breathing differently could improve your life

How breathing differently could improve your life


We do it more than 20,000 times per day, but most of us rarely stop to think about it. Now however, due to COVID, we may be thinking about breathing more than ever. 

We may have worried about the breath of a person approaching us, without a mask, who might infect us. We may have worried that, when wearing a mask, we are not getting a good breath. And for those who were moderately or severely infected with COVID, getting a good breath may have been their main concern. 

One reason breath is so interesting is that it can be something we worry about—as in these examples—but also can be a positive force we can harness to our benefit. Breathing in certain ways can increase our energy, stop a panic attack, help us fall asleep, or just relax. 

As simple as breathing seems, you can find countless techniques describing exactly how you should breathe if you want a certain result. You can take days-long workshops that deal just with breathing. But here, we focus on two simple but seemingly opposite goals— how to use your breathing to get energized and how to use it to relax. 

To Get More Energy

Have you wondered why babies, despite their small size, are capable of such loud screaming? One reason is that they breathe using their diaphragm muscle (the big muscle that separates the chest from the abdomen). Unlike babies, most adults have become predominantly upper chest breathers. We expand our lungs by using the muscles between our ribs and that attach to our shoulders. However, in this way we don’t really expand the lower part of our lungs, so we are not using their full potential.

To expand the lower part of our lungs better, we have to breathe more like babies, and use our diaphragm muscle, which, when activated and lowered, expands both the lower and upper lungs. This should increase our blood oxygen level, lower our blood pressure and pulse rate, and make us feel more alert and energetic.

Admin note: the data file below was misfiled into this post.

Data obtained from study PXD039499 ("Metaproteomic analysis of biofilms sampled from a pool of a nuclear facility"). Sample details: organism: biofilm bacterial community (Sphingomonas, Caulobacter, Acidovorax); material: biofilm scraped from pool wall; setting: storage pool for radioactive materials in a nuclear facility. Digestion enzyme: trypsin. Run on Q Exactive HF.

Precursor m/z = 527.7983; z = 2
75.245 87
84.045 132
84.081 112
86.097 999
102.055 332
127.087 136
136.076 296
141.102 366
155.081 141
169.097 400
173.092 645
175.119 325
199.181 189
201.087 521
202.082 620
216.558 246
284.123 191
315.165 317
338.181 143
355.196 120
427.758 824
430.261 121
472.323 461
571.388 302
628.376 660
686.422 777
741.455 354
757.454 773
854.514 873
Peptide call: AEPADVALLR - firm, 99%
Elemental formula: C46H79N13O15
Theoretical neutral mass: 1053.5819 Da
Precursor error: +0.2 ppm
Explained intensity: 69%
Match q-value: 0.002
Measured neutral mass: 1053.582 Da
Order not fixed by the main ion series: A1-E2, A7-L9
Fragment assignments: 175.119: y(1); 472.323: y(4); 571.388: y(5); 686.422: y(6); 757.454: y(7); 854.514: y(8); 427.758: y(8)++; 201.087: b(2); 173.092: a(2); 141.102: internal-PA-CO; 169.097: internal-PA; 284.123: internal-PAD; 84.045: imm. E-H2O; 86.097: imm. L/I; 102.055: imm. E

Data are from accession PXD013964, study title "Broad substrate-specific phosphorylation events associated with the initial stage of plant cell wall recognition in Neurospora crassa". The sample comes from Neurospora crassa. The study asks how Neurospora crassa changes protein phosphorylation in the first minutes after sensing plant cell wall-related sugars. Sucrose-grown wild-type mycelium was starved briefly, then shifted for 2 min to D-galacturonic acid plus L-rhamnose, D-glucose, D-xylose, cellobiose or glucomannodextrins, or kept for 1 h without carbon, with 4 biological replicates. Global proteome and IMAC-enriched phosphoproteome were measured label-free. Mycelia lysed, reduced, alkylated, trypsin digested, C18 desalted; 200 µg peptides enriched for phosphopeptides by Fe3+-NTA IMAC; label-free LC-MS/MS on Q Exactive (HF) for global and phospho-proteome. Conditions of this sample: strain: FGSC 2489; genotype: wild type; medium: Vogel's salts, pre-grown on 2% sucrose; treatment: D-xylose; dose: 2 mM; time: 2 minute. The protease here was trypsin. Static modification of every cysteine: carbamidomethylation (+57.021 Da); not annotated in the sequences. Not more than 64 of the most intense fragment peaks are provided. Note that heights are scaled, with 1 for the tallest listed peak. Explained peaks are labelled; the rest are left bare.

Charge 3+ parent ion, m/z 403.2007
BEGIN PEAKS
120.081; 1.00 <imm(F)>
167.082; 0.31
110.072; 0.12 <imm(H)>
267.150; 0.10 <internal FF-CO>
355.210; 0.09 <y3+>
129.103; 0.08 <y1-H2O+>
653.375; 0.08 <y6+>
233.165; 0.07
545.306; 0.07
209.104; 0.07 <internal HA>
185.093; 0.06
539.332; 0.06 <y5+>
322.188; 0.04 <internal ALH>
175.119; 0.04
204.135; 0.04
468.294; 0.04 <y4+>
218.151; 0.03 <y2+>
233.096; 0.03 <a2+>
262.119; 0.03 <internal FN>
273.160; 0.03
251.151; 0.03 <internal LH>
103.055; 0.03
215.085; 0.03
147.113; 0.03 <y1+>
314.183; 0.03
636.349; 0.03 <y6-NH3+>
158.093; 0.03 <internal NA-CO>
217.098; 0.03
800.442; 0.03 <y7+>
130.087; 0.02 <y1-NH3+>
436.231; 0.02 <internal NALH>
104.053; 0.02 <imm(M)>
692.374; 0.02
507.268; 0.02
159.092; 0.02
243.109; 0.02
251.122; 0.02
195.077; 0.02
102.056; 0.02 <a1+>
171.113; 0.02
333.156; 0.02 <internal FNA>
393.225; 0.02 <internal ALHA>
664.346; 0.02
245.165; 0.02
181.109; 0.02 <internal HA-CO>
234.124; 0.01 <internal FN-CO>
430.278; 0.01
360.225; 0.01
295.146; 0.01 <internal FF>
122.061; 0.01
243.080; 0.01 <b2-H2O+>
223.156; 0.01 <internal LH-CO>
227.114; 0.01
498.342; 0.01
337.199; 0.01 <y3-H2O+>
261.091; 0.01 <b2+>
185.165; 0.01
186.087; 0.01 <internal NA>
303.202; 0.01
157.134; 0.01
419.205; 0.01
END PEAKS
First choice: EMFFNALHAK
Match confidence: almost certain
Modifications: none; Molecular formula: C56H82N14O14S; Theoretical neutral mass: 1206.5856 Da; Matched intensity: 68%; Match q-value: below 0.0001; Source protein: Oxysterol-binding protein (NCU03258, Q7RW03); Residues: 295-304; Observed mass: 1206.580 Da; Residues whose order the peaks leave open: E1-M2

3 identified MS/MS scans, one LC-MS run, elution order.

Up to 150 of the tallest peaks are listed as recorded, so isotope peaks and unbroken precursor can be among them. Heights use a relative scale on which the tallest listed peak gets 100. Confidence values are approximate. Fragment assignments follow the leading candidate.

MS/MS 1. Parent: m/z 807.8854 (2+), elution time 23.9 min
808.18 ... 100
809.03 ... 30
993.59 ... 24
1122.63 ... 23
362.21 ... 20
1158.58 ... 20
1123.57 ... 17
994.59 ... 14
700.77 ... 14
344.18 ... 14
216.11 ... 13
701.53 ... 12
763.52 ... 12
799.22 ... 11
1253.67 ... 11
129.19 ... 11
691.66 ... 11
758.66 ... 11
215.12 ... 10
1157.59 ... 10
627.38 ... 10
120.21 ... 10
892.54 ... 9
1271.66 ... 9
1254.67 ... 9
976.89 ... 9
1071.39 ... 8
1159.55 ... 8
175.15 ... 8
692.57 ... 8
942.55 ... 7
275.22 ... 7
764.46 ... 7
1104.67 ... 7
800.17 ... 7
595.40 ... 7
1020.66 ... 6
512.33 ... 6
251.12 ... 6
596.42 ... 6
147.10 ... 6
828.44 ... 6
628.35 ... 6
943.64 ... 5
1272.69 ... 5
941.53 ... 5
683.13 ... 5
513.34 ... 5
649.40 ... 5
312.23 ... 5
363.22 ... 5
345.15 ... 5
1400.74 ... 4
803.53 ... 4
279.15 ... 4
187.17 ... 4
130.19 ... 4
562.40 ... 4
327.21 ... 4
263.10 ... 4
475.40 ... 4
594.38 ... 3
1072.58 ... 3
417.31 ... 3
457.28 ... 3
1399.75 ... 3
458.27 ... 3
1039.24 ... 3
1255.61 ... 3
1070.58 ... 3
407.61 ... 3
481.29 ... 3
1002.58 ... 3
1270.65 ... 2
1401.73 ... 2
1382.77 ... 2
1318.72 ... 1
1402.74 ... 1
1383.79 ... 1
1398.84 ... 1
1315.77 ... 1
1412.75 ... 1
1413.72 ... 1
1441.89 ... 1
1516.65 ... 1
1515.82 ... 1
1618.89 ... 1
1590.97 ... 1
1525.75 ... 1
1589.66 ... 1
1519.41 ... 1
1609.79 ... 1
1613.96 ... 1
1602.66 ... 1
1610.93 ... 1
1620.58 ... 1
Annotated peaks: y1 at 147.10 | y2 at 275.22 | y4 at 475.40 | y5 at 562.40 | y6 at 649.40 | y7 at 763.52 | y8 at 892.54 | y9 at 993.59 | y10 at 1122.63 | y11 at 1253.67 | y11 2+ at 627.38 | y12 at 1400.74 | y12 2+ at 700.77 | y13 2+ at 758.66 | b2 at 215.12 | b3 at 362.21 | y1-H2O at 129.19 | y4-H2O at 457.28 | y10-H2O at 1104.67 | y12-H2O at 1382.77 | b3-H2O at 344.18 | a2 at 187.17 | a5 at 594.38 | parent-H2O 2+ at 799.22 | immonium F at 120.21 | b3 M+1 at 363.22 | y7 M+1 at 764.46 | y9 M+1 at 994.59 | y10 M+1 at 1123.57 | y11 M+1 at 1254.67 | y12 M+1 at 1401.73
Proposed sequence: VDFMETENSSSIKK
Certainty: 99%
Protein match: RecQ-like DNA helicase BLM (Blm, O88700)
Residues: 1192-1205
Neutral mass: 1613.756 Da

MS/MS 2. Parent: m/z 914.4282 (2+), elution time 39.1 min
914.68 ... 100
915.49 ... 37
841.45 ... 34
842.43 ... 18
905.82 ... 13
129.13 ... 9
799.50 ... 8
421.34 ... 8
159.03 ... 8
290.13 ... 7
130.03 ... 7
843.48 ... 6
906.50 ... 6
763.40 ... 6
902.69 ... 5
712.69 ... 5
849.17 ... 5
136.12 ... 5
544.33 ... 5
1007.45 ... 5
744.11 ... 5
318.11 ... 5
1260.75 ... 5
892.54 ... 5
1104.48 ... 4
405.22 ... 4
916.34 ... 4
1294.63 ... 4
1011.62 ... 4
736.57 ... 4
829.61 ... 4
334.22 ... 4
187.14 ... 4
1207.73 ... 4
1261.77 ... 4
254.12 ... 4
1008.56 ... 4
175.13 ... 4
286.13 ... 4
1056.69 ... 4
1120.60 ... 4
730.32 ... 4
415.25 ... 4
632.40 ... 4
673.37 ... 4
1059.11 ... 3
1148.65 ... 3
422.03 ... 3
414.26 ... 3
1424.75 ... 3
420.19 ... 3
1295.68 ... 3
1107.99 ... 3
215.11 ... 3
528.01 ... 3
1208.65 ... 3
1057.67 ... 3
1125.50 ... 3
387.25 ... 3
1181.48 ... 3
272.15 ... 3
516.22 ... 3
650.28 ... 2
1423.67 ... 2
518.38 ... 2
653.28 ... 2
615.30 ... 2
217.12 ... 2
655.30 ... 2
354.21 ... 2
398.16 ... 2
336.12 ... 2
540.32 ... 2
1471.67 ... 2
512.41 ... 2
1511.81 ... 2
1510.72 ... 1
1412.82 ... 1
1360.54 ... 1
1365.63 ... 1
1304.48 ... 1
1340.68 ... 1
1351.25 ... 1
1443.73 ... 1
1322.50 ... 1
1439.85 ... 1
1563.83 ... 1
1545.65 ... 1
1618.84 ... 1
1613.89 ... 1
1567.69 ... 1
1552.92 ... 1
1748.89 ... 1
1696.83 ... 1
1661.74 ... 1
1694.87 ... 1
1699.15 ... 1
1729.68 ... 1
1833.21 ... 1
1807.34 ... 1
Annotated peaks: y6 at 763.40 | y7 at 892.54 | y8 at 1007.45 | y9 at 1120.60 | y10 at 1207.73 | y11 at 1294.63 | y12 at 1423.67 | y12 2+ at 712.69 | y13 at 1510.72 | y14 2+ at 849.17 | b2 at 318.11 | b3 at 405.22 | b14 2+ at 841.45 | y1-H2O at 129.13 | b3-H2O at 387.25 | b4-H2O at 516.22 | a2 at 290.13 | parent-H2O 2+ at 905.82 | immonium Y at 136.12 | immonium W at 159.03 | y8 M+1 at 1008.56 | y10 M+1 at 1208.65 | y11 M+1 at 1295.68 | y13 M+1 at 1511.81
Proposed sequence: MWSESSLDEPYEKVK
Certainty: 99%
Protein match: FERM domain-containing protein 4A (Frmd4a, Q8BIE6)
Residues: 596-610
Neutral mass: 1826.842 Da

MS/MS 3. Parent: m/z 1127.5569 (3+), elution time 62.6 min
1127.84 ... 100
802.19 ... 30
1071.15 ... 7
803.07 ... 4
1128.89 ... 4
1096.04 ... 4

You can find a number of different formulas for how many seconds you should inhale, hold your breath, and exhale, but let’s make it real simple. Sit up straight in a chair, and put your hands on your stomach. Inhale through your nose deeply and slowly, and breath into your stomach. As you breathe in, feel your stomach pushing outward on your hands. Then slowly exhale as your stomach pushes inward and upward. Repeat a few times. That’s all. If you want a formula for how many seconds for each phase, experiment and find out what works best for you. 

Incorporate this breathing technique into your daily routine, such as when you wake up, before exercise, or anytime you want more energy.

To Relax

When you are feeling anxious, frightened, or just uncomfortable, your “sympathetic” nervous system is activated. You breathe faster, more shallowly, and more with your upper chest muscles. Some of us, especially during the pandemic, are in a constant state of sympathetic stimulation. The rapid shallow breathing may create a viscous cycle effect: the faster and shallower you breathe, the more anxious you become, and this feeds on itself.

The way to stop this cycle is to focus on breathing slowly, deeply, and from the diaphragm. This sort of breathing stimulates the other part of your nervous system—the parasympathetic system—which works on your brain to calm and relax you. 

So when you find yourself overwhelmed, maybe too much bad news, uncertainty, or just an excess of stimulation from any source, take your mind off your distractions and concentrate on your breathing, slow and deep. This sort of breathing can also stop a panic attack. 

Your breathing is the principal bodily function that you can consciously alter. It is free, needs no medications, and can be done anywhere. Use it to your benefit! 

To find a doctor, of any specialty, anywhere in Brazil, check out our website:

See also in ProcuraMed:

Why blood pressure medication is so important during times of COVID

You can walk in a healthier way—here is how

Esta postagem também está disponível em: Portuguese (Brazil)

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